|Purple headband (tough to see) - Nordstrom, Gray cashmere cardigan - Express, Purple top - Arden B., Black and gray patterned skirt - Express, Black bow shoes - Target|
|Obligatory close-up of pattern|
|Ahh, look, it's perched atop Libba Bray's Beauty Queens.|
Libba Bray, you are responsible for the worst book I read in 2010 (A Greatly Terrible Book...er, A Great and Terrible Beauty), and I suspect you are again responsible for the worst book I will read in 2011 (but, hey, it's only August).
Let me first say this. I like a lot of things that most people find to be ridiculous and terrible. For example, it is no secret that my favorite genre of music is pop, with the more specific sub-genre of boy bands, even more specifically, the Backstreet Boys. Over the weekend, when I wasn't reading this book, I was watching Step Up 2: The Streets, and was delighted to see that Channing Tatum made an appearance. Then I moved on to watching the Real Housewives of New Jersey and had animated, serious conversations with my husband on matters that arose from the show. I champion young adult novels, including cheesy romances with vampires (I'm looking at you, Twilight). In fact, any book with a vampire in it will usually pass my test (Charlaine Harris). But gracious, this book was not good. It was so far from good. In fact, it was just bad.
Look, I was intrigued with the idea (beauty queens abandoned on a tropical island after a plane crash, watch them survive). I could even deal with the cover. But this was not a funny book nor was it a smart book. Heck, I wouldn't even say it was a girl empowerment book. The jokes were hammy. The characters were over-the-top, and for the most part, unlikable (I could deal with Petra). Mainly because they were dumb as a box of rocks, as my dear dad would say. And when you're writing satire that is so juvenile, it doesn't come across as anything but really irritating. The writing itself (whether it was action, dialogue, just the pacing) was usually terrifyingly bad. I wanted you to pull off a suspension of disbelief, but the writing did not lend itself to this at all, so I was mainly rolling my eyes and sighing. Or typing in "WTF" into my Kindle.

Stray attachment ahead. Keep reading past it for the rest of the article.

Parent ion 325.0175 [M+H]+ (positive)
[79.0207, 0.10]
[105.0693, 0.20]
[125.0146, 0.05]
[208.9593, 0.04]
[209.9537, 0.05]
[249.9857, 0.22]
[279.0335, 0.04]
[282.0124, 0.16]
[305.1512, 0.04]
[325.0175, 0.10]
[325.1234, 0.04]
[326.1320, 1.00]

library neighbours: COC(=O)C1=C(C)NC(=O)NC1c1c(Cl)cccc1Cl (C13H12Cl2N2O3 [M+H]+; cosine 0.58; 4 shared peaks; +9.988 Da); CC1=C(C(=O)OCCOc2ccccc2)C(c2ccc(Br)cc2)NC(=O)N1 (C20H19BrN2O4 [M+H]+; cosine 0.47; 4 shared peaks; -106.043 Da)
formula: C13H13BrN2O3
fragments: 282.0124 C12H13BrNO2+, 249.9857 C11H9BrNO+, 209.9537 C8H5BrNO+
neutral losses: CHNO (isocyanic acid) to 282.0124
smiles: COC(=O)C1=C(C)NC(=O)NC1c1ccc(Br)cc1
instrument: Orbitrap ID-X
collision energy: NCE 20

Regarding this not being a girl empowerment book: I could see a lot of moments (hanging out around the campfire, eventually doing the pageant) where I was supposed to be proud of the girls. They learned they could be who they wanted to be, whether that was smart (or still dumb in Tiara's case), a horny pirate (I'm...not joking), a comic book-loving lesbian, etc., and they shouldn't feel judged, belittled, sorry. That seems like a great message. But when you package it in a format that requires one brain cell to understand, I don't buy it.
Never again, Libba Bray. Never again.